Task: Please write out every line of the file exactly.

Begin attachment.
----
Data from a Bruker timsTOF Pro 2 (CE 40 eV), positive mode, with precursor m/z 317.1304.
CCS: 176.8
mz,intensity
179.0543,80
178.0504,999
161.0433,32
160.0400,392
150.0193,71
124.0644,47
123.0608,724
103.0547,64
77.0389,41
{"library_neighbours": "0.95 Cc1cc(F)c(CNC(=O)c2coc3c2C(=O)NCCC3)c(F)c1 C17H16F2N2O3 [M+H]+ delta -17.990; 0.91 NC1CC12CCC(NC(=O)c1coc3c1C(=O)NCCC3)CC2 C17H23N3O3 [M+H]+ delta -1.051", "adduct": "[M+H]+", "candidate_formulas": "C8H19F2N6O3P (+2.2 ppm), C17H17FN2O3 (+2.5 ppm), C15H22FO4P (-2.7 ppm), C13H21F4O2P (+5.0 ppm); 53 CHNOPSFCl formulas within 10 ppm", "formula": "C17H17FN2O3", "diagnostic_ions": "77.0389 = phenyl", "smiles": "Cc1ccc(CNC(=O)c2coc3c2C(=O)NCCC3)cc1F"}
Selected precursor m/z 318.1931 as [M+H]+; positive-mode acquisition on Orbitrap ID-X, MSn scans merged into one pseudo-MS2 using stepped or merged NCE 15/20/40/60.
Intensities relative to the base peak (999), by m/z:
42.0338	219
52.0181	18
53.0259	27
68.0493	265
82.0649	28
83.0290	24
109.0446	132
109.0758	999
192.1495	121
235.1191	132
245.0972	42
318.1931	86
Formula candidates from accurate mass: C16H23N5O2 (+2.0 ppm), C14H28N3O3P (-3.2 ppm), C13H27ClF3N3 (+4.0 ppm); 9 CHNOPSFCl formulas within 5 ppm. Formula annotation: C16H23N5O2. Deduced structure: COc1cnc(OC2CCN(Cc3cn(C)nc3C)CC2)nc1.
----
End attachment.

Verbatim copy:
Data from a Bruker timsTOF Pro 2 (CE 40 eV), positive mode, with precursor m/z 317.1304.
CCS: 176.8
mz,intensity
179.0543,80
178.0504,999
161.0433,32
160.0400,392
150.0193,71
124.0644,47
123.0608,724
103.0547,64
77.0389,41
{"library_neighbours": "0.95 Cc1cc(F)c(CNC(=O)c2coc3c2C(=O)NCCC3)c(F)c1 C17H16F2N2O3 [M+H]+ delta -17.990; 0.91 NC1CC12CCC(NC(=O)c1coc3c1C(=O)NCCC3)CC2 C17H23N3O3 [M+H]+ delta -1.051", "adduct": "[M+H]+", "candidate_formulas": "C8H19F2N6O3P (+2.2 ppm), C17H17FN2O3 (+2.5 ppm), C15H22FO4P (-2.7 ppm), C13H21F4O2P (+5.0 ppm); 53 CHNOPSFCl formulas within 10 ppm", "formula": "C17H17FN2O3", "diagnostic_ions": "77.0389 = phenyl", "smiles": "Cc1ccc(CNC(=O)c2coc3c2C(=O)NCCC3)cc1F"}
Selected precursor m/z 318.1931 as [M+H]+; positive-mode acquisition on Orbitrap ID-X, MSn scans merged into one pseudo-MS2 using stepped or merged NCE 15/20/40/60.
Intensities relative to the base peak (999), by m/z:
42.0338	219
52.0181	18
53.0259	27
68.0493	265
82.0649	28
83.0290	24
109.0446	132
109.0758	999
192.1495	121
235.1191	132
245.0972	42
318.1931	86
Formula candidates from accurate mass: C16H23N5O2 (+2.0 ppm), C14H28N3O3P (-3.2 ppm), C13H27ClF3N3 (+4.0 ppm); 9 CHNOPSFCl formulas within 5 ppm. Formula annotation: C16H23N5O2. Deduced structure: COc1cnc(OC2CCN(Cc3cn(C)nc3C)CC2)nc1.